LuceneService luceneService) {
        // Create Index on fields with default analyzer:
        luceneService.createIndexFactory()
.setFields("Address").create("propIndex", "/Property");

        Region region = cache.createRegionFactory(RegionShortcut.PARTITION)
.create("Property");

        return region;
    }

Lucene Search/Query in the repository implementation:

public Iterable<Property> getAFewByAddress(String address, Integer limit) 
throws Exception {
        LuceneQuery<Integer, Property> query = 
luceneService.createLuceneQueryFactory()
                .setLimit(limit)
                .create("propIndex", "/Property", address, "Address");

        return query.findValues();
    }

typeahead.js Javascript: 
 
        $('#remote .typeahead').typeahead(
        {
            minLength: 3,
            highlight: true
        }, 
        {
            source: addressMatches, /* this function performs the REST call to the controller  */
            display: displayField,
            items: 8,
            templates: {
                empty: [
                    '<div class="empty-message">',
                    'unable to find any addresses that match the current query',
                    '</div>'
                ].join('\n'),
                suggestion: Handlebars.compile("<div><strong>{{address}}</strong> – elevation: {{elevationFeet}}'</div>")
             }
        }) 

When you put a bow on all of this, what is left is this kind of app cool-factor:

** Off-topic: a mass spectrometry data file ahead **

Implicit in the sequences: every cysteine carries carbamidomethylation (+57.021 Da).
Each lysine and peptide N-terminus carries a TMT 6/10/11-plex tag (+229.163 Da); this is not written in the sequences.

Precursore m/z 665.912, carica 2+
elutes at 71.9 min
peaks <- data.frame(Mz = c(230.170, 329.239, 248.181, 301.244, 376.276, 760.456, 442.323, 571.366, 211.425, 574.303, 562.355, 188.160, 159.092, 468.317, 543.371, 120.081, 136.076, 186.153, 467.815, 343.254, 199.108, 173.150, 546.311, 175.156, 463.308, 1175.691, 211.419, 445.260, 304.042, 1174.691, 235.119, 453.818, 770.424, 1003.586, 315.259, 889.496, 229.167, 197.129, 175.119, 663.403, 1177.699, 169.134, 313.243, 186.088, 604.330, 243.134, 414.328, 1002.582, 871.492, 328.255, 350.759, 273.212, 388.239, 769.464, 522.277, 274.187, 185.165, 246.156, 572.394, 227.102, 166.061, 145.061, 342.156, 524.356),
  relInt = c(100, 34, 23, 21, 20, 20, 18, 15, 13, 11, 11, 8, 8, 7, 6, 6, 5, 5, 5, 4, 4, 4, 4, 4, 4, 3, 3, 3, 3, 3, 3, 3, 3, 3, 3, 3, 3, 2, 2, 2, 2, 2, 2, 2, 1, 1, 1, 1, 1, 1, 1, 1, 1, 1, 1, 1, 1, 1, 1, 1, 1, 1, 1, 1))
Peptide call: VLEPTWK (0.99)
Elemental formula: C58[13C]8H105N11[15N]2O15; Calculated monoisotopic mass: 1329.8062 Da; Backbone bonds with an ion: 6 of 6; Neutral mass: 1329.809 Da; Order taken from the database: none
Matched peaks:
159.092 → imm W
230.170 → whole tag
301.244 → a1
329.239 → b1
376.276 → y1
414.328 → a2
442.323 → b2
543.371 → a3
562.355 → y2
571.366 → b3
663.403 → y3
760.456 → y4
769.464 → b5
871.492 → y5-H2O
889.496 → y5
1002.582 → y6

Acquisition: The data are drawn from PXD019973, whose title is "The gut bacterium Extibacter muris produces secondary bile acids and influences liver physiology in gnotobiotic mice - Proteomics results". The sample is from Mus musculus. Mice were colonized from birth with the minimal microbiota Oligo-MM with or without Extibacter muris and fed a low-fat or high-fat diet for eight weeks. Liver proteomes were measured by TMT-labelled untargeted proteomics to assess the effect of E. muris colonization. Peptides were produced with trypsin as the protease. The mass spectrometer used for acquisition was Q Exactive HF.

demo.gif

All the code is available on Github here: https://github.com/kdunn-pivotal/gemfire-typeahead-spike/tree/lucene

Happy hacking!

About the Author

Kyle Dunn

Kyle Dunn works professionally as a Data Engineer (aka data "nerd") for Pivotal Software, based in Denver, Colorado, USA. His professional background spans electric utility engineering, distributed systems/HPC, and more recently, RDBMS and data-driven workflows for enterprises. He earned a Bachelors of Science in Electrical Engineering from the University of Colorado, Denver, with academic publications ranging from heterogeneous cloud computing to direct current bus protection schemes. Find him on Twitter (@kdunn926) and LinkedIn (https://www.linkedin.com/in/dunnkyle).

Follow on Twitter More Content by Kyle Dunn
Previous
Building Cloud Foundry On-Demand Services Just Got a Lot Easier
Building Cloud Foundry On-Demand Services Just Got a Lot Easier

The On-Demand Services SDK makes it significantly simpler and faster for ISVs to build easy-to-consume, ful...

Next
Listen to the Crowd
Listen to the Crowd

Enter curious. Exit smarter.

Register Now